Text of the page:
How Is Fault Determined in an Accident?
Posted on Friday, April 1st, 2022 at 5:35 pm
When you’re injured in an accident in which someone else was to blame, you can take legal action against them to recover compensation for your accident-related losses. These losses can be financial or intangible, like medical bills or pain and suffering. You could be entitled to recover those losses if you can prove that someone else’s negligence caused your injuries.
A large part of your personal injury claim or lawsuit isn’t just determining who was responsible for the accident but also determining the amount of responsibility each of you and the other involved party had for the accident. In other words, what, if any, was your contribution to causing the accident? There are several reasons why fault is an important factor in a personal injury claim or case.
If you have pressing questions regarding your case, don’t hesitate to reach out to Lawrence & Associates Accident and Injury Lawyers, LLC today.
What Is Fault in an Accident?
More than one person could be to blame for an accident. It’s possible that in an accident, the fault might not solely lie with one responsible party. Fault could be attributed to any person who played a part in causing someone’s injury, including the injured party themselves.
In terms of personal injury matters, fault guides how liability is determined. Every state handles fault according to its own laws.
Types of Fault
States follow one of two types of legal doctrines pertaining to fault in personal injury cases: comparative fault or contributory negligence. These two legal doctrines are sometimes referred to as comparative/contributory fault or comparative/contributory negligence.
The contributory negligence doctrine states that if an injured party is found to share any fault in the accident that caused their injuries, they aren’t entitled to be compensated at all. Contributory fault laws are often referred to as pure contributory fault laws.
Contributory negligence is considered extremely strict when determining fault and is only followed in a handful of states when determining negligence in a personal injury matter.
The other type of fault or negligence is comparative negligence. Less strict than contributory negligence, there are two types of comparative negligence laws: pure and modified. With both pure and modified comparative negligence laws, an injured party’s compensation is reduced in proportion to the injured party’s fault in the accident.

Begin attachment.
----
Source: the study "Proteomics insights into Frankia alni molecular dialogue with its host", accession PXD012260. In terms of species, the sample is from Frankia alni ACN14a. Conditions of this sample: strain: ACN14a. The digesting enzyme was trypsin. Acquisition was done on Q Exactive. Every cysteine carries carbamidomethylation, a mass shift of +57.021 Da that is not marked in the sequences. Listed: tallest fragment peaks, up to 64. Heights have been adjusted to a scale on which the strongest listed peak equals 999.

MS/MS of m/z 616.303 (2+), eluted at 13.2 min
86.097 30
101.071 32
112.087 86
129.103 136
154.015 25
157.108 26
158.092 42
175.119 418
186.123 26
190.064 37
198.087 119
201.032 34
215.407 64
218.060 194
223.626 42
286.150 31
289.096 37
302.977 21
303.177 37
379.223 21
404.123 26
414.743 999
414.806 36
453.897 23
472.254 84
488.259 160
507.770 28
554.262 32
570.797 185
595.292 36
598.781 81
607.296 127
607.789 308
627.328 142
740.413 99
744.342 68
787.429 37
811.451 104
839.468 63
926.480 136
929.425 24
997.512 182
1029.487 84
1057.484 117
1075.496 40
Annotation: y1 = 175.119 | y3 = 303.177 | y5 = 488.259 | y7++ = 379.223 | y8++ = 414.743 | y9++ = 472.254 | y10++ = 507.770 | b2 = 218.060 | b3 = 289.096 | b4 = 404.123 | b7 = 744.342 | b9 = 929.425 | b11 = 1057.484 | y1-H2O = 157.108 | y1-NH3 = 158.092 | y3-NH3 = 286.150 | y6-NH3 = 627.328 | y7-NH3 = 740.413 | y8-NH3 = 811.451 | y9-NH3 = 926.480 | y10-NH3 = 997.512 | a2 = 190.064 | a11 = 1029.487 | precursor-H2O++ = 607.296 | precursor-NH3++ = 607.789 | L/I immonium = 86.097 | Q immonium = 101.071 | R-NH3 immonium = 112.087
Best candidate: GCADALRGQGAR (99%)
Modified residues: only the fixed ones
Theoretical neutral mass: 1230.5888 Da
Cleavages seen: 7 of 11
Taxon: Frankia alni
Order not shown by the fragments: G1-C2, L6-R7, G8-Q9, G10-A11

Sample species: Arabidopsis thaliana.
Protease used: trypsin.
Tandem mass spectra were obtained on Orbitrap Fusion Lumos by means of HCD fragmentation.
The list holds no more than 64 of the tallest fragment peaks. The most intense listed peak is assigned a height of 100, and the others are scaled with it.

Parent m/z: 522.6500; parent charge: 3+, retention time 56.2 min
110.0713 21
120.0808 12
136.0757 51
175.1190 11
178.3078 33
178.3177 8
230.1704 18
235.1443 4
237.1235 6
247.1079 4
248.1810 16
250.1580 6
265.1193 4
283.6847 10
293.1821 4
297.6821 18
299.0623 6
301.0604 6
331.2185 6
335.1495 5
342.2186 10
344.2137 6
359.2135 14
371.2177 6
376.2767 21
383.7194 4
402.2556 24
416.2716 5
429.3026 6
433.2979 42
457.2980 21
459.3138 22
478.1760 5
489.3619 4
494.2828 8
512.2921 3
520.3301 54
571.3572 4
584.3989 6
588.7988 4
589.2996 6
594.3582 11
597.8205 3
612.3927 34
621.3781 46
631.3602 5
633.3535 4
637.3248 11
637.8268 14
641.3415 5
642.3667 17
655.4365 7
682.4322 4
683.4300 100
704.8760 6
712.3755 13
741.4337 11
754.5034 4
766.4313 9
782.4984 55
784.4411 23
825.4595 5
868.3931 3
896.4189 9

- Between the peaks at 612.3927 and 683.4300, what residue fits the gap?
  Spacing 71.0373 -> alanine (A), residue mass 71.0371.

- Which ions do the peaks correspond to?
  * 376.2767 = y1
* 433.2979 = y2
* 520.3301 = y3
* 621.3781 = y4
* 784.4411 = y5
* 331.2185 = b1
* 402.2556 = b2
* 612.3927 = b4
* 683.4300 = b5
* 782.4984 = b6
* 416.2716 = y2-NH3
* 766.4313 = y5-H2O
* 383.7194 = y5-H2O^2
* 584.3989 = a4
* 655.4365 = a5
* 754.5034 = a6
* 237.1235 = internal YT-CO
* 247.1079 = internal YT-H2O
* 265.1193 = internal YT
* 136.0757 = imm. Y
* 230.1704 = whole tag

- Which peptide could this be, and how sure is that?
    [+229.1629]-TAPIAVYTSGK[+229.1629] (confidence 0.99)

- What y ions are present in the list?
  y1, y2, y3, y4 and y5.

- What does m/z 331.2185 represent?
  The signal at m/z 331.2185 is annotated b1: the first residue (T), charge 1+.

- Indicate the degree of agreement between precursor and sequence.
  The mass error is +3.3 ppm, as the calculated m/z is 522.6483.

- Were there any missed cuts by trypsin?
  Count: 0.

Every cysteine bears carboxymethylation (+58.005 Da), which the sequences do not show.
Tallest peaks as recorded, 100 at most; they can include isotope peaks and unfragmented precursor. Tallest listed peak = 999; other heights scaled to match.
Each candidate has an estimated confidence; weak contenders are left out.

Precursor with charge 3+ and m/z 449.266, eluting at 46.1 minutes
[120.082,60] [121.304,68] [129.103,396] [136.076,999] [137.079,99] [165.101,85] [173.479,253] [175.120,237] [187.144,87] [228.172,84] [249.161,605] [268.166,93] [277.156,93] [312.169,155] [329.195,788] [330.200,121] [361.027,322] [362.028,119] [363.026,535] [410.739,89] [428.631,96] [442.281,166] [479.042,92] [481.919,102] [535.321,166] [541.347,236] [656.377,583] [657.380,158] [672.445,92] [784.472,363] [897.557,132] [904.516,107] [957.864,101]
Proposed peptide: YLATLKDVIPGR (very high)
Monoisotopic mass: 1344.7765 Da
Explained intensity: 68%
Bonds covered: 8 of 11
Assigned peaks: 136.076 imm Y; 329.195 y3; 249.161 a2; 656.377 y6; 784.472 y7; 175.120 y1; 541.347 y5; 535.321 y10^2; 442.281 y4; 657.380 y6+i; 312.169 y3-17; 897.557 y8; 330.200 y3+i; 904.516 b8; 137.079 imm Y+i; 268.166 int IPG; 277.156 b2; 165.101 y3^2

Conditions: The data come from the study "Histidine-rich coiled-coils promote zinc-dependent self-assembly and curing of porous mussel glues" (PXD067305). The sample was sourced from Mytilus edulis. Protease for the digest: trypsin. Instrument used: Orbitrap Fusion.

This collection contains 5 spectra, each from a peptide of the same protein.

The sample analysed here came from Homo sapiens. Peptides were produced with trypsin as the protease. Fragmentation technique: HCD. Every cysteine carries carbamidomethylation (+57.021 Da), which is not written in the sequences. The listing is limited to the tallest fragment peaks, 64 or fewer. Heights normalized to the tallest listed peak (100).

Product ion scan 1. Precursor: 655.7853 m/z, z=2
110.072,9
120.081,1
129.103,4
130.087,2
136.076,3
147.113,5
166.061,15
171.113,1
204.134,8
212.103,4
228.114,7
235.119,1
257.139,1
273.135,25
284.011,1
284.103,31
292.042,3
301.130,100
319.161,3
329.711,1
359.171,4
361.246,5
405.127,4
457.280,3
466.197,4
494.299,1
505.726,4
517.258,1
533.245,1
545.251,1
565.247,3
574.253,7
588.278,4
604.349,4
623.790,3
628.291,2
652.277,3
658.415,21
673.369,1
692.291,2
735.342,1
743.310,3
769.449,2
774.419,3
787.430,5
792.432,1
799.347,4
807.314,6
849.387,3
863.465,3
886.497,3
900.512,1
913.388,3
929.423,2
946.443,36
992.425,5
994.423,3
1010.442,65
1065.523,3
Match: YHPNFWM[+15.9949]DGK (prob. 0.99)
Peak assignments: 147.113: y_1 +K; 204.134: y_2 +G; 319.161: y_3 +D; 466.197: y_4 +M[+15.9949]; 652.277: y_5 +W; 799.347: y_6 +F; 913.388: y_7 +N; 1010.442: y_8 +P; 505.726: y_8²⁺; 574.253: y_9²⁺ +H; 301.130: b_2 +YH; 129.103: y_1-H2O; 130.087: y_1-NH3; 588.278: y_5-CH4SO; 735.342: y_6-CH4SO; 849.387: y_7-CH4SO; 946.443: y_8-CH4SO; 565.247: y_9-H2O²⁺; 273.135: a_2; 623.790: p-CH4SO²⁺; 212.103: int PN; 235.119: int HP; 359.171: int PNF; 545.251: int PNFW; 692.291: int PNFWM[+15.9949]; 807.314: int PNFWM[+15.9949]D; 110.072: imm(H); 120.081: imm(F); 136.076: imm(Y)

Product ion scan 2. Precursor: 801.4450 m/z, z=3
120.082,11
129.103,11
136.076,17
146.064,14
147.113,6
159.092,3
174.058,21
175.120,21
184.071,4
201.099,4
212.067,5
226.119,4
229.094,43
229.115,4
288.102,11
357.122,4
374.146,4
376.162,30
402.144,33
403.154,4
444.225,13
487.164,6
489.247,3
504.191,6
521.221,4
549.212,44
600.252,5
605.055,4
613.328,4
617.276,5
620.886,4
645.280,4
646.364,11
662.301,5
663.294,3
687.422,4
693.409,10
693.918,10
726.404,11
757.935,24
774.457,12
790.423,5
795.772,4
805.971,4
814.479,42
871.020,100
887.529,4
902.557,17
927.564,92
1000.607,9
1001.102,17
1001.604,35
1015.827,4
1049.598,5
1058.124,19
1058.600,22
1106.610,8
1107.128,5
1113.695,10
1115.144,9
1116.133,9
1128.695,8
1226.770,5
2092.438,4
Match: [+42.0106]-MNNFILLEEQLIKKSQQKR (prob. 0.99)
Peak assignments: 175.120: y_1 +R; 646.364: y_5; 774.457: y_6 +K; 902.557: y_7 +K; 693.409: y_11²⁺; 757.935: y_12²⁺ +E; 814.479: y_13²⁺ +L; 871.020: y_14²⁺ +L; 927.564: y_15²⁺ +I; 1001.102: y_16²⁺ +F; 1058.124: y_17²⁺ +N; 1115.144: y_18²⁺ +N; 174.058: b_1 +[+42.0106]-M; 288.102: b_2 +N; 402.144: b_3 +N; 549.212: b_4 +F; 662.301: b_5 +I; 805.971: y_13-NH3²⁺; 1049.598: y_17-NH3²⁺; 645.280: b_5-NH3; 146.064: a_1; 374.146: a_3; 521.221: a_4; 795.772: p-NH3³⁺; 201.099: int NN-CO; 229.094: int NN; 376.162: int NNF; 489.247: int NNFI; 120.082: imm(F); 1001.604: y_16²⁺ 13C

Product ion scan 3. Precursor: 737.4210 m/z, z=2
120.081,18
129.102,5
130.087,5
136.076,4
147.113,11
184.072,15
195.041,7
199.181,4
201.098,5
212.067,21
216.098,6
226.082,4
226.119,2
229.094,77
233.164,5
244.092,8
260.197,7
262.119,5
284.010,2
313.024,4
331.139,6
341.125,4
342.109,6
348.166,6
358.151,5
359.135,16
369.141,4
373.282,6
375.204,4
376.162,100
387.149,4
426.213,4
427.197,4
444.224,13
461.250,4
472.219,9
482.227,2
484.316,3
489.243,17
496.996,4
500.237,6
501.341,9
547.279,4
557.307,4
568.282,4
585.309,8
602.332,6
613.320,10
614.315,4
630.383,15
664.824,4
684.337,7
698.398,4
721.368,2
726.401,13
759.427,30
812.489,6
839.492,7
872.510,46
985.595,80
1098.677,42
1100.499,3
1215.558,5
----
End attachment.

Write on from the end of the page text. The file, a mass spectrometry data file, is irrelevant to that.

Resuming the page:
States like Kentucky follow pure comparative negligence. Pure comparative negligence laws state that no matter what proportion of fault an injured party had in an accident, they can recover compensation for their injuries. For instance, imagine you were driving through an intersection with the green light, but you were texting when another driver hit you because he ran a red light. In this case, you’re partly to blame because you were texting and could not take evasive action. The jury might find that you were 20 percent to blame for the accident, so you could only obtain compensation for up to 80 percent of your accident-related losses. Even if the situation were reversed and you ran the red light while someone else was texting through a green light, and your portion of fault was 80 percent, you could still recover 20 percent of your losses.
Other states, like Ohio, have modified comparative negligence laws. Modified comparative negligence laws state that as long as the injured party is less at fault for the accident than the other party, they can recover compensation for their losses. However, under modified comparative negligence, if the injured party is more than 50 percent at fault for the accident, they’re not entitled to receive any compensation.
Both comparative and contributory negligence can be used to reduce or eliminate the at-fault party’s liability and the compensation that the injured party might otherwise be entitled to. Contact us today.
How Do You Figure Out Who Was at Fault?
When you hire a personal injury attorney, your attorney’s job is to help you build a strong personal injury claim or lawsuit. Your attorney will investigate the accident when building your case. During their investigation, your attorney will determine who is liable for the accident. The investigation will also reveal whether you shared any fault in the accident. This is helpful for several reasons. First, it will help your attorney arrive at a realistic, maximum amount of compensation that you might be entitled to. Second, because your attorney will know the full facts of your case, they will be able to prepare for any defense based upon fault that the at-fault party may try to use in the case.
Call Lawrence & Associates Accident and Injury Lawyers, LLC to Discuss Your Case
If someone caused you serious injuries because of their negligent actions, you have the right to take legal action against them to obtain compensation. The experienced Cincinnati personal injury attorneys of Lawrence & Associates Accident and Injury Lawyers, LLC can help you with your case. Call us today at (513) 351-5997, or contact us online to schedule a free case evaluation.